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John Pemble/IPR

Legislature Adjourns; Republicans Call Session Historic

After working through Friday night, the Iowa legislature wrapped up its 2017 legislative session, what some are calling historic for the sheer number of Republican initiatives approved. The majority party left a few major priorities undone with promises to take them up next year. With Republicans in charge of both chambers and the governor’s office for the first time in nearly 20 years, the way was cleared for major initiatives to take flight. “We will very likely look back on this session as...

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IPR is partnering with NPR and member stations around the country to explore the topic of “Power and the Presidency.” We want to have a conversation about how much power any American President should

The 2017 Iowa legislative session is underway, and Iowa Public Radio is covering what's happening. Listen to our weekly podcast "Under the Golden Dome" and stay current on issues that impact you.

WIKICOMMONS / Anatomy of the Human Body

A new law limits the amount of compensation an Iowa worker can receive for a shoulder injury.  Critics say the change makes workers disposable, but proponents point out that the law also provides tuition so injured employees can retrain for new careers.

In January, 2016, 51-year-old Bill Bennett of Pleasantville fell at work and tore the rotator cuff on his right shoulder. The injury makes his dominant right arm useless for movements as basic as pouring a cup of coffee.

Growing up the son of a coal miner in southern West Virginia, David Wiley saw the downside of the profession up close. His father had been injured in the mines, lost several fingers and damaged his knees and back. "He was just really beat up," Wiley says.

So when it came to find his own line of work, Wiley says he had no desire to work in the coal mines. For a couple of years after high school, Wiley tried his hand at manufacturing and welding jobs in the neighboring state of North Carolina.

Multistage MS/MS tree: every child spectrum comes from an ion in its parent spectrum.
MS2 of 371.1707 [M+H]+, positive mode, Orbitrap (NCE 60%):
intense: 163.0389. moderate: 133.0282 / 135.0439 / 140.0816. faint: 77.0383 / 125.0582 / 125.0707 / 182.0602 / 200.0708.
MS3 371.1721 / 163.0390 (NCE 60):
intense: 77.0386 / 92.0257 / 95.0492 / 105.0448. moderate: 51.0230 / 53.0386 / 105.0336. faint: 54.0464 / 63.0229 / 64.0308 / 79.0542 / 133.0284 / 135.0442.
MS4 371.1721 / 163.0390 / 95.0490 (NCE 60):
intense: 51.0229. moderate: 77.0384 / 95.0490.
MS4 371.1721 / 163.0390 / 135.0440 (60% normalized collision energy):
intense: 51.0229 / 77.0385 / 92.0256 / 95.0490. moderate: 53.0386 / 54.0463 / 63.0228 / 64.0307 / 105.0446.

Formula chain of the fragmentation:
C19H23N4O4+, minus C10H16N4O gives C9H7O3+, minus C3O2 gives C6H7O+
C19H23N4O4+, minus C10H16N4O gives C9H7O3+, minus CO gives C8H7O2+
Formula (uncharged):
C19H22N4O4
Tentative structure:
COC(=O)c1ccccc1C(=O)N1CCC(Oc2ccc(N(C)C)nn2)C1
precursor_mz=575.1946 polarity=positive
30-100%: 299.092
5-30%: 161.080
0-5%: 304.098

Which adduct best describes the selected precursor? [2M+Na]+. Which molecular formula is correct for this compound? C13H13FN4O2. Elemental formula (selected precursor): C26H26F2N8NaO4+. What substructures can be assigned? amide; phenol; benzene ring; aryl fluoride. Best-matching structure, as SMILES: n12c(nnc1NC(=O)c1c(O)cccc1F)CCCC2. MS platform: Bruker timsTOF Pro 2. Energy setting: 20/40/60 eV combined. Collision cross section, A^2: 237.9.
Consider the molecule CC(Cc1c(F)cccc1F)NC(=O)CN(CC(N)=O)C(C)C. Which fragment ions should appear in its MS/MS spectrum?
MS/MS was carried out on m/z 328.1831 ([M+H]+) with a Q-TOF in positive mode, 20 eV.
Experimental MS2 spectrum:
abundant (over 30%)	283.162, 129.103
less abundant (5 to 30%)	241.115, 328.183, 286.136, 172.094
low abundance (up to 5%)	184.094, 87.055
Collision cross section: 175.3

Copyright 2017 NPR. To see more, visit http://www.npr.org/.

Copyright 2017 NPR. To see more, visit http://www.npr.org/.

Copyright 2017 NPR. To see more, visit http://www.npr.org/.

Copyright 2017 NPR. To see more, visit http://www.npr.org/.

A couple of years ago, Kiev business journalist Yuliya Savostina decided to try an experiment: to spend a year living off food and other goods produced exclusively in Ukraine.

Inspired by the local food movement in the United States, Savostina started a blog to document her experience. She didn't expect it to last very long.

Copyright 2017 NPR. To see more, visit http://www.npr.org/.

Copyright 2017 NPR. To see more, visit http://www.npr.org/.

Copyright 2017 NPR. To see more, visit http://www.npr.org/.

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Studio One Featured Release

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Featured Release This Week From Conor Oberst

Conor Oberst's latest record, Salutations, follows closely on the heels of last fall's Ruminations. The songs from Ruminations were recorded solely by Oberst, accompanying himself on guitar and piano, over a two day period in his native Omaha. Salutations is a full band recording, with those same ten songs plus seven more. It's a generous selection of music, with Fleet Foxes and veteran drummer Jim Keltner joining Oberst for these spirited renditions. https://youtu.be/qVJjNJ1-vOU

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The Latest from IPR Classical

Arias in April Presents: UNI's "Susannah"

Iowa Public Radio’s 2017 Arias in April series this year includes the University of Northern Iowa Opera Theatre in concert. IPR’s broadcast will present the UNI Opera Theatre’s performance of Carlisle Floyd’s Susannah on Saturday, April 22 at 8:00 p.m. and Sunday, April 23 at 11:00 p.m. American opera composer Carlisle Floyd was born in South Carolina and was the son of a Methodist minister. His interest in music piqued when he was a young man, and he chose to study piano with the prolific...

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